Recording.... is an awful hack at this stage, but it lets us capture footage in the most basic sense. It will be much more heavily optimized before we announce it as an actual feature.

Warning, using this feature bug has a very good chance of crashing your game... but we're going to tell you how to do it anyway.

To start off, you'll need:

  • An android device that has ViewR installed.
  • If the aforementioned device doesn't have ARCore, a tracker for your VR setup
  • VR ready computer
    • The pc we used had a GTX 1080, 6th gen Intel i7, and the game installed on an SSD.
    • We tried it on a laptop with an external 1080, and it was quite laggy, even with an SSD.
  • ReNumber
  • ffmpeg

First off, you want to enable the setting in viewrcamera.cfg. Open up that file in the game you wish to record and set allowrecording to true. You can see our lovely warning in the file as well.

Don't forget to also match the tracker offsets and field of view in viewrcamera.cfg as well.

Now you want to boot up your game and connect ViewR.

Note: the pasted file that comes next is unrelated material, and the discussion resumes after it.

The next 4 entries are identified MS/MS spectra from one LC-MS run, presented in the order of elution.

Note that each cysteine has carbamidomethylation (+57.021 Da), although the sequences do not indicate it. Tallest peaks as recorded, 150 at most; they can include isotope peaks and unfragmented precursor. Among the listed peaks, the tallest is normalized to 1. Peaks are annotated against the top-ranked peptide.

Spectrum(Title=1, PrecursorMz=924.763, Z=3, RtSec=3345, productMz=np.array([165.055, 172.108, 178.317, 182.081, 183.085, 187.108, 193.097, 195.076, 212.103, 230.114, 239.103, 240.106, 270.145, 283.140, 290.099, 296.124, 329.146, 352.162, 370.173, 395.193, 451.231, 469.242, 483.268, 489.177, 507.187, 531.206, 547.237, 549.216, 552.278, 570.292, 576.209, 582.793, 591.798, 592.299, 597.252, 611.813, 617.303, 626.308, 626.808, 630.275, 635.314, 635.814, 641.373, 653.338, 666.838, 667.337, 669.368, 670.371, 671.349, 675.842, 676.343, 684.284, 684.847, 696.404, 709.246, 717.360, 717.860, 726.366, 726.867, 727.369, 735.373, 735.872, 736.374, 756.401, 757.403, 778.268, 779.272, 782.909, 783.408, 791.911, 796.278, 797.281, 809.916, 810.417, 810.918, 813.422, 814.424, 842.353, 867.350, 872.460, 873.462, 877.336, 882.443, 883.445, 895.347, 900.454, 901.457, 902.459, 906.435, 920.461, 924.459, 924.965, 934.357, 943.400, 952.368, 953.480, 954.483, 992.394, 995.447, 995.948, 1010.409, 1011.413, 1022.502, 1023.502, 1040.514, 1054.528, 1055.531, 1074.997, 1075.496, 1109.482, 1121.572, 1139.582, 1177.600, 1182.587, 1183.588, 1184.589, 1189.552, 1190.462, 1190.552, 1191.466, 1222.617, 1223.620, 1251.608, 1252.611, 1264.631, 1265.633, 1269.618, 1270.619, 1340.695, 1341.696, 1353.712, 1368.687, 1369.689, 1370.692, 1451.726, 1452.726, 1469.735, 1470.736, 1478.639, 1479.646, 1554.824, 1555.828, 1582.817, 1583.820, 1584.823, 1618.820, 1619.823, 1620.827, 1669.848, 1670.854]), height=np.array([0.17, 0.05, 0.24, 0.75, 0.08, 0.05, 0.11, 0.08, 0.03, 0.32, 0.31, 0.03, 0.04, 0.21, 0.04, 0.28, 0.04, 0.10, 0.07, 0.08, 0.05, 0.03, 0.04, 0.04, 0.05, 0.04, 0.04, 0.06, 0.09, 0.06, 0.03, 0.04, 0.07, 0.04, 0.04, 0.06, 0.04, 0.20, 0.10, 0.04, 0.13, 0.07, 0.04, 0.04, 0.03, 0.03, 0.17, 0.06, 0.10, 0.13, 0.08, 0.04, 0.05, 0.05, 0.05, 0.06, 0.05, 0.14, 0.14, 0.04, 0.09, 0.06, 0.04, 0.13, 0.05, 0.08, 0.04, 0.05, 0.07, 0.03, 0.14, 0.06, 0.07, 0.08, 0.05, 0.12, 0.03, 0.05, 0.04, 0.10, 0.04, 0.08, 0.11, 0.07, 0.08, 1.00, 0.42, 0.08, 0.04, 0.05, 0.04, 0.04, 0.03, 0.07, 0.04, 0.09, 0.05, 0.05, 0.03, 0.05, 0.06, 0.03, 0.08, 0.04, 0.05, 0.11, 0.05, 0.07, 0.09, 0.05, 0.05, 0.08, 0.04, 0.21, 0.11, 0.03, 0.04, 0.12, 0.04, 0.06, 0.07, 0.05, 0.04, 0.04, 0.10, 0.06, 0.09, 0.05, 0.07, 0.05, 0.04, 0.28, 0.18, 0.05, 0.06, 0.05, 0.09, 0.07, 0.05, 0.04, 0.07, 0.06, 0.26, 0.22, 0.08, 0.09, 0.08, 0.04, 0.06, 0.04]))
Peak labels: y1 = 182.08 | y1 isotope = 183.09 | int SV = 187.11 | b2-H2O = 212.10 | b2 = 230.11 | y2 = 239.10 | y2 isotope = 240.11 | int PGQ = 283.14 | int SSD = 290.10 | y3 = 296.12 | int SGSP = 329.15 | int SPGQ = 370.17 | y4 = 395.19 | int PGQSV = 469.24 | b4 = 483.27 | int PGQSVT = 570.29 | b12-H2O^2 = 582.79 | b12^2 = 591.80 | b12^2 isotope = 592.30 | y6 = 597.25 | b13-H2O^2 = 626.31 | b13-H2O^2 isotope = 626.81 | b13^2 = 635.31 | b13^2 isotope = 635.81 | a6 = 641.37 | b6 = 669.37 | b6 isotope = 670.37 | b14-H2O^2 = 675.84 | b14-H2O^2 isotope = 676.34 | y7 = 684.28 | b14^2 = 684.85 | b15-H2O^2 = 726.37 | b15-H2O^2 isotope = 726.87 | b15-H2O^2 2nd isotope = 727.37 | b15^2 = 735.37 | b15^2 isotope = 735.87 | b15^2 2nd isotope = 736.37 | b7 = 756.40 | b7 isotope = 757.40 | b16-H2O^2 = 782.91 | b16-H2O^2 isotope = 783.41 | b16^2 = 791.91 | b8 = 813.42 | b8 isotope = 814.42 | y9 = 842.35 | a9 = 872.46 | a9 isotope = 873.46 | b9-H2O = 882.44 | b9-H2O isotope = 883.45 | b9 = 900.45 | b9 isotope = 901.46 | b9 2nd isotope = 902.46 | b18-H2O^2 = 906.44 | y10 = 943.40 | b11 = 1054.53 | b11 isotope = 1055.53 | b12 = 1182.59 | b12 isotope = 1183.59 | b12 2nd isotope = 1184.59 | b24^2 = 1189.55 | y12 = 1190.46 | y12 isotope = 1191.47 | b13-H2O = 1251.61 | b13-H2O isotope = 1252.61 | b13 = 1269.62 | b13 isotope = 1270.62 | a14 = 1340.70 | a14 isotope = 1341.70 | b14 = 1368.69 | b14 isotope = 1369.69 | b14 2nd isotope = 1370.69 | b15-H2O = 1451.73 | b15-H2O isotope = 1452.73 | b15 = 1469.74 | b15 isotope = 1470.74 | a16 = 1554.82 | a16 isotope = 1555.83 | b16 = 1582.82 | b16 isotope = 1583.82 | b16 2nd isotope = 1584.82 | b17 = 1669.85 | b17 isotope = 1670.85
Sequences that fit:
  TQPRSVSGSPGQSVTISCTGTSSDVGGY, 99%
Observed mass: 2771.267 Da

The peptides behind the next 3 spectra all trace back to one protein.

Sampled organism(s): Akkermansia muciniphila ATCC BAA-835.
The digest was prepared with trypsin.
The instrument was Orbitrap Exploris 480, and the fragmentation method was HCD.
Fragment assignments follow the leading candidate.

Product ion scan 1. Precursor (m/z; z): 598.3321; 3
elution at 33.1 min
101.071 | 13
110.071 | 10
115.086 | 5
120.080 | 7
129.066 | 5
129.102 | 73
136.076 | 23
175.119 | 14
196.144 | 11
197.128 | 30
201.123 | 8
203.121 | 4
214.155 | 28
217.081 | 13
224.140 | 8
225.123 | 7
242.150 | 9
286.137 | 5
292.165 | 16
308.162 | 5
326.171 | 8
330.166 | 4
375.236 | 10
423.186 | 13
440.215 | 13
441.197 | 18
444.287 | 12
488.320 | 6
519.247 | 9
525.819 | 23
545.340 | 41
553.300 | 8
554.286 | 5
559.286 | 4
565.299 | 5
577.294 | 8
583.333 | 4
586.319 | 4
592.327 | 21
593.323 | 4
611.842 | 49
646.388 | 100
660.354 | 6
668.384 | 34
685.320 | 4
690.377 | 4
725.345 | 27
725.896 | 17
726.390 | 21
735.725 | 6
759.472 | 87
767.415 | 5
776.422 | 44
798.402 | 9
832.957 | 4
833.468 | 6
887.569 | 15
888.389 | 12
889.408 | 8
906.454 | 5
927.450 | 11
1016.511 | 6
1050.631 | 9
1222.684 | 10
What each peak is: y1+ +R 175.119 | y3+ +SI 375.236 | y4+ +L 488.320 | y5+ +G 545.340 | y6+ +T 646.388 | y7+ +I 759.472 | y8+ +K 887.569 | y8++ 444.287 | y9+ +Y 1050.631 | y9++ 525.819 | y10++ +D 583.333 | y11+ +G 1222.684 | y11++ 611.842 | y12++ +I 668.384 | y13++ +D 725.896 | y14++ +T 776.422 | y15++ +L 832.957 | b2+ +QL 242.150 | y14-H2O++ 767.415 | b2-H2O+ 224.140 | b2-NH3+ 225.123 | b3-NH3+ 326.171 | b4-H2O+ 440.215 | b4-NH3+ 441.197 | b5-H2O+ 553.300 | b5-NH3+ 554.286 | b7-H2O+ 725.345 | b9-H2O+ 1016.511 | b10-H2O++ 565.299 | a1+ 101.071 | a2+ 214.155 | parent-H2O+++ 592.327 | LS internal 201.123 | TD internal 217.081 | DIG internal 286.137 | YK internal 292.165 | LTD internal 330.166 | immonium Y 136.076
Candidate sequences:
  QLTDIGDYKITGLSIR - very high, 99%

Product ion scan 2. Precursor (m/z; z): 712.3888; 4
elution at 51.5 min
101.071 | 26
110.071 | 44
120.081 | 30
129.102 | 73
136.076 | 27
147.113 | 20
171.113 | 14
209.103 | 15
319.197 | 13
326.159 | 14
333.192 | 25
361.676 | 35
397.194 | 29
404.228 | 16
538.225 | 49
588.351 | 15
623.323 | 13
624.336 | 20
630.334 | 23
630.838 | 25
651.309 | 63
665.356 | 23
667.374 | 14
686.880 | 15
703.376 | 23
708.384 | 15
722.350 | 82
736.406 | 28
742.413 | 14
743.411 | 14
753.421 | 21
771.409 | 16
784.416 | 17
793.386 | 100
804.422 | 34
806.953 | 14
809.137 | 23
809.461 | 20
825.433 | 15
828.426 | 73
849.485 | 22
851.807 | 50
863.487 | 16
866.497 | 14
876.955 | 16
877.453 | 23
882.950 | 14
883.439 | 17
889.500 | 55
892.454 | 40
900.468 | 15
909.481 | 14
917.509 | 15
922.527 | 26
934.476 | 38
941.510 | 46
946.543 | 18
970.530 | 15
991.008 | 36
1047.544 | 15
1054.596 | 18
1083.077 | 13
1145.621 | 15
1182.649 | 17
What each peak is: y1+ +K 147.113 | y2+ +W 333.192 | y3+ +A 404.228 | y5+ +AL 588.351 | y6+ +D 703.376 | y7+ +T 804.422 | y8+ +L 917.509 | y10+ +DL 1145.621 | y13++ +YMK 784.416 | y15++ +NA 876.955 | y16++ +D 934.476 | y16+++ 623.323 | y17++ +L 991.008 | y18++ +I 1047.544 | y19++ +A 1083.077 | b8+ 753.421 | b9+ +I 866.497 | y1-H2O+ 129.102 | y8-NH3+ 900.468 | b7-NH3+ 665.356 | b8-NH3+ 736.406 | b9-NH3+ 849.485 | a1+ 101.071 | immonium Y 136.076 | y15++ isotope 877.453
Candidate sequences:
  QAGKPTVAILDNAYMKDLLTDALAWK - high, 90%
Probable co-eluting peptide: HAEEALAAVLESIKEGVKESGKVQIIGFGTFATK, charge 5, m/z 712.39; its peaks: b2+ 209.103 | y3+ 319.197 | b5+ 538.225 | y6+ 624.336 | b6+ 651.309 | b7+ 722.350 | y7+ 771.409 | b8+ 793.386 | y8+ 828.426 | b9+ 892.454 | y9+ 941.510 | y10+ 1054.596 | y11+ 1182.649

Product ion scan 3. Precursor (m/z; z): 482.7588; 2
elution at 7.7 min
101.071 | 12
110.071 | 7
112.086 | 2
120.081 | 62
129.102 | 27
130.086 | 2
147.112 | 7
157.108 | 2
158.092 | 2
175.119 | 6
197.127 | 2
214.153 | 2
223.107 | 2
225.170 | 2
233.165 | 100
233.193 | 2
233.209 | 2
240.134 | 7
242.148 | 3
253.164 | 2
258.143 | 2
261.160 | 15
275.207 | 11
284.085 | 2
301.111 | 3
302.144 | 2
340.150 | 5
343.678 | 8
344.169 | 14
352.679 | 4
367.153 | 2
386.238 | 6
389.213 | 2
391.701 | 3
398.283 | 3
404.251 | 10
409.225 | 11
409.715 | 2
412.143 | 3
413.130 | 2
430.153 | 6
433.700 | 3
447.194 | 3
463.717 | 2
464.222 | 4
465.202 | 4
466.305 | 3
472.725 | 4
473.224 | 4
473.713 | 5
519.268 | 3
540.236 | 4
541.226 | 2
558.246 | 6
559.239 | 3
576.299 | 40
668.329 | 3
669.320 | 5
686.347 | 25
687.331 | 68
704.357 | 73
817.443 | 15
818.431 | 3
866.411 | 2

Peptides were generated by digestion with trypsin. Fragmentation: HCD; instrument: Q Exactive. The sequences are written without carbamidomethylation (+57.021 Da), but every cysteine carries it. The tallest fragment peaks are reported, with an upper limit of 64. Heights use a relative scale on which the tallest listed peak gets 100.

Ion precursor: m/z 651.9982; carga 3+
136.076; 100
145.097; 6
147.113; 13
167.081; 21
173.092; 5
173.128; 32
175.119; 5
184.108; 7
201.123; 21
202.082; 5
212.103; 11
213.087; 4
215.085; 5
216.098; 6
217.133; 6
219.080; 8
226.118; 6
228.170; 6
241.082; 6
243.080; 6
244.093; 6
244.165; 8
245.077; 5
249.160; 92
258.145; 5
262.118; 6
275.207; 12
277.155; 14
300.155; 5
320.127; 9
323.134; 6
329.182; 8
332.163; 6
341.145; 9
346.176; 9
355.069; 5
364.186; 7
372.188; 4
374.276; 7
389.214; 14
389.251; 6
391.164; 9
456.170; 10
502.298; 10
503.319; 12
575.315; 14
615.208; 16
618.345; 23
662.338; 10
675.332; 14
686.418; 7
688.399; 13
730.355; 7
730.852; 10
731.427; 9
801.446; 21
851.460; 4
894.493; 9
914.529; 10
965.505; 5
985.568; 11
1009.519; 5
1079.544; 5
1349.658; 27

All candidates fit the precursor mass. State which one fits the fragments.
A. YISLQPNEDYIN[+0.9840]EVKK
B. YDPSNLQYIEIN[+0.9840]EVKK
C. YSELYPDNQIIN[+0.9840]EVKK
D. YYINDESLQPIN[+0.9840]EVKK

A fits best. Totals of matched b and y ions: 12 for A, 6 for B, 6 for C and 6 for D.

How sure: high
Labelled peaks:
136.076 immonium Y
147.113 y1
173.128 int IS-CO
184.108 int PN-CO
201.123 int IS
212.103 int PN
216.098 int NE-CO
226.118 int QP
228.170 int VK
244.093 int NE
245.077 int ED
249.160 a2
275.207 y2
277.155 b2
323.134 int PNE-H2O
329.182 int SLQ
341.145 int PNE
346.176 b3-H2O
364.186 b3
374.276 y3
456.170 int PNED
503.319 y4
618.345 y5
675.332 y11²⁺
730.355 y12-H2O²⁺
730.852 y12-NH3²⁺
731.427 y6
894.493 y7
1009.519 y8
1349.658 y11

Once you have calibration setup, be it with ARCore or with SteamVR tracking. Pressing E on your keyboard will start recording. You can tell if it's started recording by checking the game folder for a new folder with something like the current unix epoch time in millis.

In game, the user may experience a performance hit. This is caused by us writing a huge amount of data to the hard drive. This problem is sometimes remedied by moving the game to an SSD (we'll fix this before actual release). To finish recording, press E again, this is the part which may or may not crash your game. Once we're done, your folder will be filled with jpegs.

The real joke here is that this file is actually a png

Now, click and drag the folder over ReNumber.exe. Windows will pop up with a warning, accept the warning to run the app. If you don't trust us, you can download the source, read it, and compile it yourself. ReNumber will generate a text file in your folder called input.txt.

If you haven't done so already, download ffmpeg and add it to your computer's path. Google will tell you how to add the ffmpeg folder to path.

Once that's done, you want to open powershell in that folder and run the following command.

ffmpeg -f concat -i input.txt -vf "transpose=2" -vcodec libx264 -crf 15 -pix_fmt yuv420p capture.mp4

The number after transpose specifies which direction to rotate the frames. StackOverflow kindly tells us that:
  • 0 =  90CounterCLockwise and Vertical Flip  (default) 
  • 1 = 90Clockwise 
  • 2 = 90CounterClockwise 
  • 3 = 90Clockwise and Vertical Flip
If you've done so correctly, you'll see the matrix scrolling by.

Wait for it to calm down and...

Your video file is now ready.

No comments:

Powered by Blogger.